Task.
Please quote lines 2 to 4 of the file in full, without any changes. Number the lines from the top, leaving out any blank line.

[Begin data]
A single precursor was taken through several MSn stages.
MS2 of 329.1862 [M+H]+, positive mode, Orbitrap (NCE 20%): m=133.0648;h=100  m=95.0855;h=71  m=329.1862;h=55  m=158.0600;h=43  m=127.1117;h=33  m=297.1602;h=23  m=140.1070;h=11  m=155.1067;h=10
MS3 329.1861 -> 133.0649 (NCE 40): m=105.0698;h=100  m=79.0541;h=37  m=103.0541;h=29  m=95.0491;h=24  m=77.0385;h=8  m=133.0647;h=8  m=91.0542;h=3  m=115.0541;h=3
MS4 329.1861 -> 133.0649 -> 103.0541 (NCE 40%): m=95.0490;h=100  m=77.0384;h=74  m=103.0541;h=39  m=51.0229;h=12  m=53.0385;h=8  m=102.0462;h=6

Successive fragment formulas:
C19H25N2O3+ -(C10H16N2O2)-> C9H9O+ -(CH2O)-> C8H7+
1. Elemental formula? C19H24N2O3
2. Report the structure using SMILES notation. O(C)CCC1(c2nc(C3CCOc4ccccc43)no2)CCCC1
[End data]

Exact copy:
MS2 of 329.1862 [M+H]+, positive mode, Orbitrap (NCE 20%): m=133.0648;h=100  m=95.0855;h=71  m=329.1862;h=55  m=158.0600;h=43  m=127.1117;h=33  m=297.1602;h=23  m=140.1070;h=11  m=155.1067;h=10
MS3 329.1861 -> 133.0649 (NCE 40): m=105.0698;h=100  m=79.0541;h=37  m=103.0541;h=29  m=95.0491;h=24  m=77.0385;h=8  m=133.0647;h=8  m=91.0542;h=3  m=115.0541;h=3
MS4 329.1861 -> 133.0649 -> 103.0541 (NCE 40%): m=95.0490;h=100  m=77.0384;h=74  m=103.0541;h=39  m=51.0229;h=12  m=53.0385;h=8  m=102.0462;h=6